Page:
Get the most out of your veg…
Stalks, outer leaves and leafy tops of vegetables are packed with nutrition and flavour, and should not just be relegated to your compost bin. You pay for most veg by weight, so it makes sense to eat as much of it as possible. Here are some ideas of what to do with them.
Cut off any fibrous ends or tough outers; cook them just as you would the florets, slice into rounds and stir fry, add whole stems to soup before blending, cut into batons and eat raw with dips, shred raw into salads, blend with lemon & garlic to make a pesto, roast and add to pasta. Treat them as you would asparagus (which is also a stem!).
Cauliflower & broccoli outer leaves and sprout tops
Use as you would cabbage leaves – they are after all part of the same brassica family. Shred and stir fry, sauté with wholegrain mustard and add to mashed potato, chop the smaller, newer leaves into salads, dice into soups, fry-up with potatoes for bubble & squeak.
Celery & celeriac leaves
As flavoursome as the stems or root; chopped finely they can be used as you would parsley, as a garnish or to flavour soups and stocks. Basically, whatever you’re using the celery or celeriac for, use the whole thing, tops and all.
Some debate about whether you can eat them, but they are edible and vitamin rich. High potassium content can make them bitter, so mix with sweet vegetables or salads, chop them into a vinaigrette with fruit syrup or steep with boiling water for a delicious, cleansing tea. Use them only when they’re fresh – old ones will taste bitter – and if you’re storing carrots in the fridge, remove the tops first as they will sap moisture from the carrot causing it to wilt prematurely.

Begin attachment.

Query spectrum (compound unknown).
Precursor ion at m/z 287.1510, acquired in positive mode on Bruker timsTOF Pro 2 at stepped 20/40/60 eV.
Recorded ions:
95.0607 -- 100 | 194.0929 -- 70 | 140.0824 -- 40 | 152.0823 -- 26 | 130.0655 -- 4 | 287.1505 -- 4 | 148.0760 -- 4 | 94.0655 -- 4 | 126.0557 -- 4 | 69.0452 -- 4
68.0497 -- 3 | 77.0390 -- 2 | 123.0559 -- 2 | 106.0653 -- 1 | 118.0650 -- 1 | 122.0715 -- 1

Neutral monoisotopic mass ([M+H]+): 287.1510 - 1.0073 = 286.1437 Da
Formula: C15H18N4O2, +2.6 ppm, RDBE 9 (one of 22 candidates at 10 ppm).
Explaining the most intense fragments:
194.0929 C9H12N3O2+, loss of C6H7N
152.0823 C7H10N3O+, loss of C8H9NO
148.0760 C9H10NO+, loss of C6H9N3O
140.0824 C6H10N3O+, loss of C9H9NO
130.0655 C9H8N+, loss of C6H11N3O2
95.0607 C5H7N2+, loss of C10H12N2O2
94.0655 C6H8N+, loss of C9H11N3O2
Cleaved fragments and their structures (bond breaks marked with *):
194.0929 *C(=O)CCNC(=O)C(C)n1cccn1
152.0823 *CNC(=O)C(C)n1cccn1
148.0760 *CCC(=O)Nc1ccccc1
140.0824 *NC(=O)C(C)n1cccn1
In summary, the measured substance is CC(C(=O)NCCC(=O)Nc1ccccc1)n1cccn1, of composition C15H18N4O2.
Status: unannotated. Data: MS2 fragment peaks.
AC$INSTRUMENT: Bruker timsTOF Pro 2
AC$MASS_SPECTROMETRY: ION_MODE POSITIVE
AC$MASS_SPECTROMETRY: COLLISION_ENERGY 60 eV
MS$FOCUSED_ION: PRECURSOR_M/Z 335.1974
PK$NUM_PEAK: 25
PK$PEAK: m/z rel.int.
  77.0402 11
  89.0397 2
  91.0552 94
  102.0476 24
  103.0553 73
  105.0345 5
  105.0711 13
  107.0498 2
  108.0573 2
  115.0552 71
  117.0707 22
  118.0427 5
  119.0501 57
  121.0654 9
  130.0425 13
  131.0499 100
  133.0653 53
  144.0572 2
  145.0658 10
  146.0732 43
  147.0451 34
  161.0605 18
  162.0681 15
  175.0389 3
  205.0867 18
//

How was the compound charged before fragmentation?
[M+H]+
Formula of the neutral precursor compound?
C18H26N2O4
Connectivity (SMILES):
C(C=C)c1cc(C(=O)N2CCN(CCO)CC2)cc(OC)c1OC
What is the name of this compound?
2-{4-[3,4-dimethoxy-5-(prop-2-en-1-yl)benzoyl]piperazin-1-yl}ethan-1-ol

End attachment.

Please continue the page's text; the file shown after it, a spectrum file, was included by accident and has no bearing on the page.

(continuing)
Use up as soon as you can as they’ll not keep as long as the beetroot itself. Cook as you would spinach; steam or sauté with olive oil, chilli, garlic & pine nuts, add to soups, use the younger leaves in a salad.
Known as turnip tops or turnip greens, they resemble mustard greens in flavour and contain 4X the calcium of cabbage. Leaves from very large turnips will be too old and bitter, so chose small ones. Cut off and discard tough stems and discoloured leaves and (again), treat as spinach; blanch briefly and sauté with olive oil, or add to braised turnip root.
Fennel tops and stalks
The feathery, bright-green fennel fronds and stalks are a great way to add flavour to your dish, as you would with any other fresh herb, they have sweet aromatic liquorice-like flavour. Toss into pasta, add to risottos, stews or roasted veg.
Leek & Spring Onion tops
There’s no need to cut off the green upper leaves, unless they’re tough or discoloured (in which case use them to flavour stock). Use as you would the rest of the vegetable. Thicker green bits take a little longer to soften than the whiter stuff, so add them to the pot a few minutes early.